Regent University issues "artistic guidelines" for student films after Robertson walkout
Last spring, Regent University chancellor and founder Pat Robertson was so upset with student-produced films that he walked out of the school's film festival.

"We are supposed to represent the Lord," Robertson said in October. Some students' use of dark satire was "horrible" and "inappropriate," he said. "If we go into this black stuff … I don't think that exactly pleases the Lord." It's okay to portray degradation, he said, but not to glorify it.

Even The Virginian-Pilot had some reservations about the films, calling one a "dark, dark comedy that takes no prisoners [and] goes too far to prove that it's tough and dark."

Now, for the first time in the 25-year history of Regent's Department of Cinema-Television and Theatre Arts, the school is issuing "artistic guidelines" for filmmaking.

"We're not here to censor," Robert J. Schihl, dean of Regent's School of Communications, told The Virginian-Pilot. "We've had this freedom here, and it remains. But maybe we have an obligation to mature Christian students to talk about their developing attitudes of what should be shown to the general public." Schihl says the guidelines aren't in response to Robertson's anger.

The guidelines won't directly ban such items as nudity and cussing, but will quote scriptural imperatives such as "prudence, not offending fellow Christians, and glorifying God in all endeavors," says the newspaper.

Michelle Selk, a doctoral candidate in film studies at Regent who co-produced the film festival, isn't happy.  "I don't think you can tell a person what is and isn't art," she said. "The concept of artistic guidelines doesn't work for me. … Last year's [film festival] showed there are Christian film artists who don't want to tell those easy stories" that reflect a "Pollyannaish" worldview, she said. "You're a storyteller and artist first, and because you are a Christian, your faith will be reflected in your work."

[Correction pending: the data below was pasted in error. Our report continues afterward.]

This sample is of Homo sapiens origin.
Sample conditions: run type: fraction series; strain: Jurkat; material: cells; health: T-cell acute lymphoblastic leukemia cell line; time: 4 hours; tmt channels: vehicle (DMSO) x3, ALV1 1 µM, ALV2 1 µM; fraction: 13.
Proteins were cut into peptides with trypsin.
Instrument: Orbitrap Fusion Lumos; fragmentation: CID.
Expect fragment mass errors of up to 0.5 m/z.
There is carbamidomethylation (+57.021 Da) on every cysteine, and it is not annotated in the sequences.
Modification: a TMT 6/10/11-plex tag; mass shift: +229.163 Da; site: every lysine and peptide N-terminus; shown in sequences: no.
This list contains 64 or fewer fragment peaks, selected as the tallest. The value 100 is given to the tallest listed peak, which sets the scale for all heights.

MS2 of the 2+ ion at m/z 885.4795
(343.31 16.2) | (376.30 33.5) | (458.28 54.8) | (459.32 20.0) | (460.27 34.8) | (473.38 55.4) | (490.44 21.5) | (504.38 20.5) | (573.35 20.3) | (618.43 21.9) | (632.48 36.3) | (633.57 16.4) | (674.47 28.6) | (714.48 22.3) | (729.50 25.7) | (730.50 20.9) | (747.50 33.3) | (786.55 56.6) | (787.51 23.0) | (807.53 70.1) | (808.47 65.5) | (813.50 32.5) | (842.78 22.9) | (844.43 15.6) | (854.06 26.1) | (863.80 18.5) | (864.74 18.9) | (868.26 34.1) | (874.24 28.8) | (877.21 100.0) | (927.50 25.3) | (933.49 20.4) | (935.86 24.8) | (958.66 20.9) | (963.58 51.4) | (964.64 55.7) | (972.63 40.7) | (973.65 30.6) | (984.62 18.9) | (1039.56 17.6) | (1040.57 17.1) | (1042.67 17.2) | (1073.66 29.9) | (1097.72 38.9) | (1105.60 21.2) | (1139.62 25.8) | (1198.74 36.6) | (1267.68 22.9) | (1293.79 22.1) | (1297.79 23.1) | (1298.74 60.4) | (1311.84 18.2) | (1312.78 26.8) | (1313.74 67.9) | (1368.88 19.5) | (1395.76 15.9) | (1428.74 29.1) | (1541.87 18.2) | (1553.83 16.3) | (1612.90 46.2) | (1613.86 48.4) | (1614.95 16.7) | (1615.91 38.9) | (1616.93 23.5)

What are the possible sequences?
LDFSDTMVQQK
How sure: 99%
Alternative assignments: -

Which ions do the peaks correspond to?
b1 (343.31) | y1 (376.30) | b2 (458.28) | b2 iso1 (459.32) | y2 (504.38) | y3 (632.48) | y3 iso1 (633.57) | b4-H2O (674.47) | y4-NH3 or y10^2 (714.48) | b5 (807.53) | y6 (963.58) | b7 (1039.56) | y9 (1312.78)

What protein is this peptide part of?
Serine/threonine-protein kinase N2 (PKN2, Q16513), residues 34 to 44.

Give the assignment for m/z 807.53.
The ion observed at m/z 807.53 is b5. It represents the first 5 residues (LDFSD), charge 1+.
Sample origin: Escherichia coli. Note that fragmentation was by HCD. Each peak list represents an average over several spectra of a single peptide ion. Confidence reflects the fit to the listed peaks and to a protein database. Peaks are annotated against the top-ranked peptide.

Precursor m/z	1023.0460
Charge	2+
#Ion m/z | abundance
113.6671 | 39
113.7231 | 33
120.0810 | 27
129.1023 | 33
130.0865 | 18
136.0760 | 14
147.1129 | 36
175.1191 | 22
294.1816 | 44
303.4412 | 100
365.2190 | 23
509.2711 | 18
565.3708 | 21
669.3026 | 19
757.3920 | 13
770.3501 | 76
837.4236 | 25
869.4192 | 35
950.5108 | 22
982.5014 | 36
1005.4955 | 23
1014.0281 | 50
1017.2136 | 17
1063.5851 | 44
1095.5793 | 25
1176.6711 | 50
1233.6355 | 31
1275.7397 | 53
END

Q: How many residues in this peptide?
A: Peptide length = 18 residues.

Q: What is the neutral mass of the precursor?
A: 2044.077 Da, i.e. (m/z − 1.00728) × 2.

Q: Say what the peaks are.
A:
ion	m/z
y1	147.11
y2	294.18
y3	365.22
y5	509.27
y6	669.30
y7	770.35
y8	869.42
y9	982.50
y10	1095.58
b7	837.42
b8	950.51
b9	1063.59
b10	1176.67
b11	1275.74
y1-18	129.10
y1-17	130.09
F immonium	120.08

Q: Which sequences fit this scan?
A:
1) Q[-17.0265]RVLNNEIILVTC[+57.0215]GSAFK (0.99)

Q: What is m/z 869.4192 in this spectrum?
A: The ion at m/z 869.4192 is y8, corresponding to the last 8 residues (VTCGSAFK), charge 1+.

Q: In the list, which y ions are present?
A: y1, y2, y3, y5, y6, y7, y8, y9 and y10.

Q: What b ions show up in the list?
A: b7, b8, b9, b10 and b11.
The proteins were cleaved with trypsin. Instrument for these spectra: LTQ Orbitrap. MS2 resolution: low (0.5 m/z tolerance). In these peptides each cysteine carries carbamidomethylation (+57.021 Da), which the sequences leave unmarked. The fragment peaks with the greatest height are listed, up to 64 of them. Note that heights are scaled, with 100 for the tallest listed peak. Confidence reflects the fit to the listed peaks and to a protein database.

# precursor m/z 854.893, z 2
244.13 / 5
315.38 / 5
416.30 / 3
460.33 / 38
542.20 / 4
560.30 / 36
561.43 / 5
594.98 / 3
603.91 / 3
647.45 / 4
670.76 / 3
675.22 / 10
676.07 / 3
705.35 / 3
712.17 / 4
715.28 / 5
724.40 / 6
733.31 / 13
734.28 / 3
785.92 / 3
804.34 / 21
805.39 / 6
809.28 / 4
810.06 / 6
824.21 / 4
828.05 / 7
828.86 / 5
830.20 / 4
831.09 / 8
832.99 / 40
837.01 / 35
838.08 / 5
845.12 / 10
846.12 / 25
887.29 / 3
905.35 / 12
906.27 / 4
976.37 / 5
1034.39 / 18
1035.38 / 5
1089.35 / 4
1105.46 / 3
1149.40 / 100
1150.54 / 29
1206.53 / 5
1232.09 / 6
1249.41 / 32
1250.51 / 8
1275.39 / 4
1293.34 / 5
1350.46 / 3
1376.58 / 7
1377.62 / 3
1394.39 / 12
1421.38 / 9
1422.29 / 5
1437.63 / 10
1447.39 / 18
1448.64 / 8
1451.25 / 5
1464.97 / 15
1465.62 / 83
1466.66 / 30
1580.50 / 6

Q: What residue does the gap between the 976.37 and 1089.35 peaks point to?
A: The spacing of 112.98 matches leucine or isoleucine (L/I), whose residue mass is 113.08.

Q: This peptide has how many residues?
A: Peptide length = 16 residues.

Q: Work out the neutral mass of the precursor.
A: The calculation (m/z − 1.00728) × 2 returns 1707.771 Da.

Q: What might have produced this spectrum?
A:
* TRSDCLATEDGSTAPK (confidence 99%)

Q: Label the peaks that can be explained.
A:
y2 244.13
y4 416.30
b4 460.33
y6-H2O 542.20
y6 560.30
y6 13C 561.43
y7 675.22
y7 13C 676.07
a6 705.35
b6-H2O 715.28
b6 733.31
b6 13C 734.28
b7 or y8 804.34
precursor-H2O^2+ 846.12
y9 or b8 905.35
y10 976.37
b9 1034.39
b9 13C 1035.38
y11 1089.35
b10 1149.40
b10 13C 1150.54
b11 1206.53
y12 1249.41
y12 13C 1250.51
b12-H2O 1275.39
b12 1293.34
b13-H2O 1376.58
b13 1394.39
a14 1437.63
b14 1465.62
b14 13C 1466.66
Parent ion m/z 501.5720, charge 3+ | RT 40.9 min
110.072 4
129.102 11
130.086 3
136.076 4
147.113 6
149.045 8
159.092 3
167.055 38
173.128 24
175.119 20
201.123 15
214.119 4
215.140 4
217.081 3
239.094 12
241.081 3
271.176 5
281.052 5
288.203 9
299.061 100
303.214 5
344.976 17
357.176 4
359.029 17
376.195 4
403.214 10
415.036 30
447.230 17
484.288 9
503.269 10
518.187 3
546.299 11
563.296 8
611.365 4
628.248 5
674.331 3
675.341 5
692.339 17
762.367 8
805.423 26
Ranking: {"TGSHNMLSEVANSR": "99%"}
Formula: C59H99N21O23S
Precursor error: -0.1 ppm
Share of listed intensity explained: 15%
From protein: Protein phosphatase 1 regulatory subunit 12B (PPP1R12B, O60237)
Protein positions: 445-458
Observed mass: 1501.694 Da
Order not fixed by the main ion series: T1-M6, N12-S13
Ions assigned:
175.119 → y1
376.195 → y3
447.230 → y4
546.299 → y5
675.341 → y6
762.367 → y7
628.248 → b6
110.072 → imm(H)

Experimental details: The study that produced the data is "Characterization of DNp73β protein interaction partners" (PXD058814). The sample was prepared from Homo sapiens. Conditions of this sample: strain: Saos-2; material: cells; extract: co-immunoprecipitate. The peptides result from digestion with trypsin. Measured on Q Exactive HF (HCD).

Nigeria arrests man for selling Christian apocalyptic film
Nigeria's National Film and Video Censors Board has pressed charges against video seller John Ani for selling an illegal film banned for being "offensive." Was it pornography? Ultraviolent? Nope. Rapture I and II, created by Nigerian Pentecostal evangelist Helen Ukapabio, was banned because it "denigrated another Christian religious faith."

"The said producer did a film in which she was portraying another religious sect as anti-Christ, as immoral, insulting another religious sect," explained Roseline Odeh, executive director of the censors board. "You can differ from another religious sect but don't mock them, don't create room for quarrel. … No filmmaker has a right to insult or be disrespectful to any other religious sect because religion is a very sensitive thing, especially where the Bible or the Koran is used inappropriately."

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Ukapabio had submitted her film to the board but reportedly refused to cut the offending scenes. Instead, she forged an approval certification and rating.

Nigeria's film business is worth keeping an eye on, Time Europe reported last year. In 2000, the censors board released 650 movies—four times the films it did in 1995. In 2002, the number may have climbed to nearly 1,000. "The next Jackie Chan or John Woo may now be honing his skills on Nigeria's video screens."

And it's up to the censors to determine the direction those films take. Here's their vision, as articulated by public relations manager Caesar Kagho: "When Nigerian movie makers must have evolved from this present genre of witchcraft and debauchery, after all the money seekers, wife and husband snatchers, ritual killers, and the rest have finally gone extinct like the dinosaurs, will fresh blood be injected into the system, and our children's children will begin to enjoy and grow up to know the thrill of entertainment embedded in movies."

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